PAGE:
If there is a fundamental right to marry that applies to same-sex couples – and that’s an argument that can be made – then not only is DOMA unconstitutional but there is a Federally-guaranteed right to same-sex marriage, and all the states that have prohibited same-sex marriage necessarily must recognize same-sex marriage whether they will or no. That’s the precedent from Loving vs. Virginia. That’s not the argument at issue here, though.

If the issue is whether the Federal Government can discriminate between two couples, both married in Massachusetts, one a man and a woman and the other two women, such that the first couple receives the benefits of a married couple and the other does not, then the question isn’t infringing constitutional rights (is there a constitutional right to spousal benefits?) but whether the statute classifies along suspect lines and, if not, whether it is rational. As noted above, if there is no suspect classification, then the court is really in no position to second-guess the rationality of the legislature – rather, the plaintiff has the huge burden of effectively proving that there is no plausible rationale of any kind.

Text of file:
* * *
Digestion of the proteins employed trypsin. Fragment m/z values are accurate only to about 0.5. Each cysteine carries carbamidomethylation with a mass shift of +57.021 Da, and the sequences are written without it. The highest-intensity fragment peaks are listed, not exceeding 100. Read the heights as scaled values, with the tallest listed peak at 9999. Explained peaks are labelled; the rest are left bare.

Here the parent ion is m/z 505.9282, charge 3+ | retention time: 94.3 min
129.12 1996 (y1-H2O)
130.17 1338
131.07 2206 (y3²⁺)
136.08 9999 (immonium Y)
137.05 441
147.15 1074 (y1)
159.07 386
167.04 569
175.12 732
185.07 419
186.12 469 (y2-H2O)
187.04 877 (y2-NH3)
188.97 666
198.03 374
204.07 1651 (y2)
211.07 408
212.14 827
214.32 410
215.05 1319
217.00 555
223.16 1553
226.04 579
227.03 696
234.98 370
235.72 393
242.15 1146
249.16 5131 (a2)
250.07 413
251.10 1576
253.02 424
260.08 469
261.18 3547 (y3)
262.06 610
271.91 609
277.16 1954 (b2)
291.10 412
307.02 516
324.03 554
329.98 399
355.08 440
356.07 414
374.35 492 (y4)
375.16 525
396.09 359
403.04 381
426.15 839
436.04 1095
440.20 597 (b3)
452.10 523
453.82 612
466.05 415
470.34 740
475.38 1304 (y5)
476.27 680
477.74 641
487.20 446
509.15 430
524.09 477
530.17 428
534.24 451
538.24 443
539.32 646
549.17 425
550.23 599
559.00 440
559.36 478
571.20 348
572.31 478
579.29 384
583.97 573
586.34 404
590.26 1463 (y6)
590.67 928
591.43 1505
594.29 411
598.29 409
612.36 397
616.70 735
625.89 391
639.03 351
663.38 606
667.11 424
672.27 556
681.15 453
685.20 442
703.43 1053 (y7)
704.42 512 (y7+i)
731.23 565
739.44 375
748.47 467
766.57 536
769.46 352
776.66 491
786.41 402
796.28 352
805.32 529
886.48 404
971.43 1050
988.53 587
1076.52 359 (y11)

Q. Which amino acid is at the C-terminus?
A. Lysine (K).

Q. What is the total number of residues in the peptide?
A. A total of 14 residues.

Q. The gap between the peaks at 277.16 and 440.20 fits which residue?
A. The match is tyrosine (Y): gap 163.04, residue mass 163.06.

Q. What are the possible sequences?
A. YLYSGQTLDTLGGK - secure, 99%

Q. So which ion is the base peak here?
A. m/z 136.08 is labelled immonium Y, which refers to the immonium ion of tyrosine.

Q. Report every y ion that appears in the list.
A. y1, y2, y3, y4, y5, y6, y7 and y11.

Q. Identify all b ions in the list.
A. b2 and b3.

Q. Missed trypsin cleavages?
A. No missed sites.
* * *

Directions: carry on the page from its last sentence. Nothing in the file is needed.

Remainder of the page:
The court could, of course, move the goal posts for rational basis review, and begin to demand an actual rationale, and then scrutinize it. This would be a precedent for a huge amount of litigation claiming that legislation – most of it related to economic regulation – is irrational because the legislature’s claims about the intended effect of the laws lack empirical validity. I can’t imagine anyone wants to go there; I certainly don’t.

More likely, a court could effectively imply that discrimination on the basis of sexual orientation is irrational as such. But this is just a less-honest way of treating sexual orientation as a suspect classification. It may be “rational” to keep gay men and lesbians out of the military out of fear that they’ll suffer abuse and negatively impact morale – sounds like a “rational” argument to me. But that’s not enough to justify such discrimination if gay men and lesbians fall into a suspect classification; if they do, then the interest needs to be compelling and discrimination needs to be the only practical way to achieve that interest (and, as a matter of historical practice, the Court is very strongly inclined to defer to the military specifically on those sorts of questions). Similarly, it may be “rational” for the government to reserve benefits for straight married couples – but if discrimination against gay couples is presumptively suspect, then I don’t see how it passes muster.

The honest way to attack DOMA’s constitutionality is to say that gays and lesbians should be considered a suspect classification. I don’t know what the odds are that this Court would hold that way, and I don’t have any real insight on what the consequences would be if they don’t. If you’re interested in that question, check out this post by Jack Balkin outlining the possible go-forward scenarios.